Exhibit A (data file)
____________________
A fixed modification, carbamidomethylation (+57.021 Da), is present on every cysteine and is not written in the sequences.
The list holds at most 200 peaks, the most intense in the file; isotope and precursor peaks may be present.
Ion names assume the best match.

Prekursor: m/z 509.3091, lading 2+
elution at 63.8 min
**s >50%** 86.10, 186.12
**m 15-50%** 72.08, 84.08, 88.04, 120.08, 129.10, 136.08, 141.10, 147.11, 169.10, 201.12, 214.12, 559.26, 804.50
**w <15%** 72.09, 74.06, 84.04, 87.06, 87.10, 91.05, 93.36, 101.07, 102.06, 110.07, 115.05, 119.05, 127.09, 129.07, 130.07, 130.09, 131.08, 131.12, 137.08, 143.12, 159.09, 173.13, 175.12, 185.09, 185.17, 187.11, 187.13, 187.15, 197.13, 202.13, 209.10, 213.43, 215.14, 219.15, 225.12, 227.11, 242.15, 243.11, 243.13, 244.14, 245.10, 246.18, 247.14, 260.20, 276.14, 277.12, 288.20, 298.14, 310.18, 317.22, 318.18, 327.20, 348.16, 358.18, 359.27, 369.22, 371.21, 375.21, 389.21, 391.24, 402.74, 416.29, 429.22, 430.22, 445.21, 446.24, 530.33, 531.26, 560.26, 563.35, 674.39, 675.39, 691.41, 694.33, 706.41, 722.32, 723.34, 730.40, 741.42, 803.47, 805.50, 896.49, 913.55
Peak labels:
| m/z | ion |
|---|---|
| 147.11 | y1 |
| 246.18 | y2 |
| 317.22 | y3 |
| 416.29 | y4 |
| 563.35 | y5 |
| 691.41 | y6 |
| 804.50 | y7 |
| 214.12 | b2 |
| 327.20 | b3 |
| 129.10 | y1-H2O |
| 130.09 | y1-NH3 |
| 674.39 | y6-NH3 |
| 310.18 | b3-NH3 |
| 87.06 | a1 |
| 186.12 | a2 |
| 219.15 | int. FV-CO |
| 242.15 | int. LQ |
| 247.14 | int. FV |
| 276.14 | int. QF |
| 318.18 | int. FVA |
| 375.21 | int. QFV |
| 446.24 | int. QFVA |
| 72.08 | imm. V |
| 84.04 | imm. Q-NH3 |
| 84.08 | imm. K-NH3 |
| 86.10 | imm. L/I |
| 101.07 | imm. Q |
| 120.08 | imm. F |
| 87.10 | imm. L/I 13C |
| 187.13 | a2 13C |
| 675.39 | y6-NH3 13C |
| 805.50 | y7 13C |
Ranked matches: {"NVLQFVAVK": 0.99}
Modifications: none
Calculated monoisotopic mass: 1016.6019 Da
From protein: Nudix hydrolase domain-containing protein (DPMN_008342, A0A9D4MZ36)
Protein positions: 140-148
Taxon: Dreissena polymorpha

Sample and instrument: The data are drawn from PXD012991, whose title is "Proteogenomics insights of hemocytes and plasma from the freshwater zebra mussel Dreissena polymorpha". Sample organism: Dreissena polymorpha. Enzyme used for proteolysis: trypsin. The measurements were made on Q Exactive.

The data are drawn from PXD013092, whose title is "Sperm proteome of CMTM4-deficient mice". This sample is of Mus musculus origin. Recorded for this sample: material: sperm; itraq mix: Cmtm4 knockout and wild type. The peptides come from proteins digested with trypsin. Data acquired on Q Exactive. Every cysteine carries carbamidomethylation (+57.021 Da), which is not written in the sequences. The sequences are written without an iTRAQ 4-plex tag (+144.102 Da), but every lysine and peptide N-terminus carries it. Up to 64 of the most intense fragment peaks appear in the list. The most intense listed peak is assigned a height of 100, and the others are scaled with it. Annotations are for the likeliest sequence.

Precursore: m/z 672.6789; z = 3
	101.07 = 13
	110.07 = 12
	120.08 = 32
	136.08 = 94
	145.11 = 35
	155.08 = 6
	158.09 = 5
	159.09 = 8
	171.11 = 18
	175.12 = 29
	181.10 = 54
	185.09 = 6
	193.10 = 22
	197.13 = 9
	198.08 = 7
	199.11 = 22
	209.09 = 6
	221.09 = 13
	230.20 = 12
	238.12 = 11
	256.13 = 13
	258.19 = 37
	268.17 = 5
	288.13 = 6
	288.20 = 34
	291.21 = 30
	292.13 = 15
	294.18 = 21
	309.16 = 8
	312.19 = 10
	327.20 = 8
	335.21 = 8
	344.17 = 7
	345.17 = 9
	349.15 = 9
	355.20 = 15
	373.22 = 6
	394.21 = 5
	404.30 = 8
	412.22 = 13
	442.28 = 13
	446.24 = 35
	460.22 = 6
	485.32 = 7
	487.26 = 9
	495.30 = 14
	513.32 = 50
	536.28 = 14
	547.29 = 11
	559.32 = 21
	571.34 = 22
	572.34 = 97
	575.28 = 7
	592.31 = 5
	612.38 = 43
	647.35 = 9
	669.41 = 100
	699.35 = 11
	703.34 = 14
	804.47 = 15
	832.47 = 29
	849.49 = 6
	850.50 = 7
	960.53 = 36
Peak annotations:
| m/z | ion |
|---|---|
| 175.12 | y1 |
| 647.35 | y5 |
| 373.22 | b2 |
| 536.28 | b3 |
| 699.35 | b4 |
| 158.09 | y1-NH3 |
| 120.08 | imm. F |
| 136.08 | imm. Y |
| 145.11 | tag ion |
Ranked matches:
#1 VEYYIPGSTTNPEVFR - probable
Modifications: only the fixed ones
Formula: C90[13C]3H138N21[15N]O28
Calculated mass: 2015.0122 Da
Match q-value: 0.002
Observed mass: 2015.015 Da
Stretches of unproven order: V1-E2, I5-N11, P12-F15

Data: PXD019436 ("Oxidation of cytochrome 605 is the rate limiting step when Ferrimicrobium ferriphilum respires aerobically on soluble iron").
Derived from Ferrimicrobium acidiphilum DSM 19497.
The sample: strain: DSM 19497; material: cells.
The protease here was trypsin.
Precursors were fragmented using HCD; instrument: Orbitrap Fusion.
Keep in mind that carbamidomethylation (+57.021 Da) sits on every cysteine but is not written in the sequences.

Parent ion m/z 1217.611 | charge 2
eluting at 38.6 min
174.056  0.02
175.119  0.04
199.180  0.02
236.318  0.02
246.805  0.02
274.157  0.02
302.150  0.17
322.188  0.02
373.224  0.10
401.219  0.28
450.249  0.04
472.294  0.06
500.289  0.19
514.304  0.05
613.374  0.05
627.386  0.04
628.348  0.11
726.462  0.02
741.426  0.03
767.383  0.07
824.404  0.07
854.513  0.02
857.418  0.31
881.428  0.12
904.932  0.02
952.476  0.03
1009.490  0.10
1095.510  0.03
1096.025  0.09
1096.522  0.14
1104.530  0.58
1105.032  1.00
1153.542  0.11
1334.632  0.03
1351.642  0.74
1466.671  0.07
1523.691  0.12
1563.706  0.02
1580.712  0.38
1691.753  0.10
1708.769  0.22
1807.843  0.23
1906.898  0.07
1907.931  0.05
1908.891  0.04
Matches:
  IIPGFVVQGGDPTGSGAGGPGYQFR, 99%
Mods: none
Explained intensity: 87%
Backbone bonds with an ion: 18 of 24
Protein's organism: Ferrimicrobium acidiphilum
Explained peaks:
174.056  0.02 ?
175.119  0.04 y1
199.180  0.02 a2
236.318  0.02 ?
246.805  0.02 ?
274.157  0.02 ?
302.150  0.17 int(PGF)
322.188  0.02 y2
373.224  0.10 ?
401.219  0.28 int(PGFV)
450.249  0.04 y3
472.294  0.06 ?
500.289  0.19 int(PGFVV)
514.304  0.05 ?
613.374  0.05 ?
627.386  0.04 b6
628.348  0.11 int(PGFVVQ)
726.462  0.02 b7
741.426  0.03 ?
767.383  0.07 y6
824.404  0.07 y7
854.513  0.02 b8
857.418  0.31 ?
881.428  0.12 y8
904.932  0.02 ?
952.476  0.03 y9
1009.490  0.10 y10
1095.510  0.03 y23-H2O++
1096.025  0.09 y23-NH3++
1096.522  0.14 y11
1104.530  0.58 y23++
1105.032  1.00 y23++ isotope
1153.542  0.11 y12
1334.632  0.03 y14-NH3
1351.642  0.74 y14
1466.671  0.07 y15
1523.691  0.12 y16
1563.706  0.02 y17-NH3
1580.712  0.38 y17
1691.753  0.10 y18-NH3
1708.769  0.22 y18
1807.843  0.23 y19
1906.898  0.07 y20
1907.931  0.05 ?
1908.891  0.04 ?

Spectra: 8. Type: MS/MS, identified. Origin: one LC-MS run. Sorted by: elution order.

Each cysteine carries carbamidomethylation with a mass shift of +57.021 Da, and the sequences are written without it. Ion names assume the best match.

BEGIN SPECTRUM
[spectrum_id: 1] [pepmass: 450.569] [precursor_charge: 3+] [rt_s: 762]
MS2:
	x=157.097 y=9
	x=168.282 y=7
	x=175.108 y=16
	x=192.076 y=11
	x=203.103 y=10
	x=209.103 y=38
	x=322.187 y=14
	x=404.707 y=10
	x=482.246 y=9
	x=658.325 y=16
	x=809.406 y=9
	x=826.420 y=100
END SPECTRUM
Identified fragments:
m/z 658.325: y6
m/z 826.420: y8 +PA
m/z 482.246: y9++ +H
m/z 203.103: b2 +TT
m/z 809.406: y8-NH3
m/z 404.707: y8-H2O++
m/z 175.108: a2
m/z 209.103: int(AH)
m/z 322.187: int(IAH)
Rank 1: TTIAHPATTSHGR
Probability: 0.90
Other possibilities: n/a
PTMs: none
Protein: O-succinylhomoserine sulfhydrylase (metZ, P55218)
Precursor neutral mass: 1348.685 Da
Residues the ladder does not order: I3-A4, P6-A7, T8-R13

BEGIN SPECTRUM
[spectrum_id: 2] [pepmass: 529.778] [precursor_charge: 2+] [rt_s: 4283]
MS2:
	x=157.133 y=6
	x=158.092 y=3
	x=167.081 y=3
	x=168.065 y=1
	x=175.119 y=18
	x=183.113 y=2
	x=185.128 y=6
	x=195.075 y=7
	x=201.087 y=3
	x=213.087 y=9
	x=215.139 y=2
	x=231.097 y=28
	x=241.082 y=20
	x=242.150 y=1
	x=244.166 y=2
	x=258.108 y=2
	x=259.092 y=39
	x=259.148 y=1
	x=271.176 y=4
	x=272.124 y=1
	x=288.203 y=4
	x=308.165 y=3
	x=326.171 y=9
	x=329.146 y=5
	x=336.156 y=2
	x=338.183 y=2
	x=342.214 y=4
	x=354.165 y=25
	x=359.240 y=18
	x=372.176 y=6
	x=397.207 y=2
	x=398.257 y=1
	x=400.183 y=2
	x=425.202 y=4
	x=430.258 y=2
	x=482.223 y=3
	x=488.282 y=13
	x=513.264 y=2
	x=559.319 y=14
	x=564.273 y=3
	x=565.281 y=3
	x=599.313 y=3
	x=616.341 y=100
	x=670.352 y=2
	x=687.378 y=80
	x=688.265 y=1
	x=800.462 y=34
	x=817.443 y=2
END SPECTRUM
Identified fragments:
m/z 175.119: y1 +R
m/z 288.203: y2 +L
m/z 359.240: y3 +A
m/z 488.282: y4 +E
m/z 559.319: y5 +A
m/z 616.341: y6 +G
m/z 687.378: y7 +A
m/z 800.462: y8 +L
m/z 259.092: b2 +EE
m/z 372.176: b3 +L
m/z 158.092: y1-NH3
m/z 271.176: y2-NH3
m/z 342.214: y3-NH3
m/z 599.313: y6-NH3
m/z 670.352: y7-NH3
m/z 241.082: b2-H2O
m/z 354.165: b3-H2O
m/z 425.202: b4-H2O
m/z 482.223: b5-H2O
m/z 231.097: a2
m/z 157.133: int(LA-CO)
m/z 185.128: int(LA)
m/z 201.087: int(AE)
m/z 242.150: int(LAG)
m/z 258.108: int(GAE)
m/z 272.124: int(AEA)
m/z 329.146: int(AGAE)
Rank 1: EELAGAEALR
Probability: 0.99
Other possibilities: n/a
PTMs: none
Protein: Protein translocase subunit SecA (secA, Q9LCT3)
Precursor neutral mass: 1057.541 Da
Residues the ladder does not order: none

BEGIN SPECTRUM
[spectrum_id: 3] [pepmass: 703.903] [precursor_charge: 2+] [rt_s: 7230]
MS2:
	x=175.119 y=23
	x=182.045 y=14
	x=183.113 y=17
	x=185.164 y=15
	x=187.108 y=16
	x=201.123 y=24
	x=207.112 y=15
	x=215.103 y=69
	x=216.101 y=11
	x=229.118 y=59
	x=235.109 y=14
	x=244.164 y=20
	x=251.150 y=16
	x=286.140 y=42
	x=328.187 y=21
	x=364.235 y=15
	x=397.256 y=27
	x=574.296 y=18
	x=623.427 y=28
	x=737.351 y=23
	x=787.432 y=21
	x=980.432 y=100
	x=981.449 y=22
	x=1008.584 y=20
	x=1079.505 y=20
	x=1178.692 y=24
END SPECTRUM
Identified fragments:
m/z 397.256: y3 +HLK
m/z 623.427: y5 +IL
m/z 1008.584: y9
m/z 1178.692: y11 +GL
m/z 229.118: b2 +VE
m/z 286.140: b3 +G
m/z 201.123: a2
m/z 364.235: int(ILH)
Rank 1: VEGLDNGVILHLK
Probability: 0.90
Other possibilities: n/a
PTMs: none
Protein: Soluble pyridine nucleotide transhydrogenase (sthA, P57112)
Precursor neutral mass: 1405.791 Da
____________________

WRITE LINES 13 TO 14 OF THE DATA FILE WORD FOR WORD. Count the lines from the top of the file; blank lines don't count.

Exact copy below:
| 246.18 | y2 |
| 317.22 | y3 |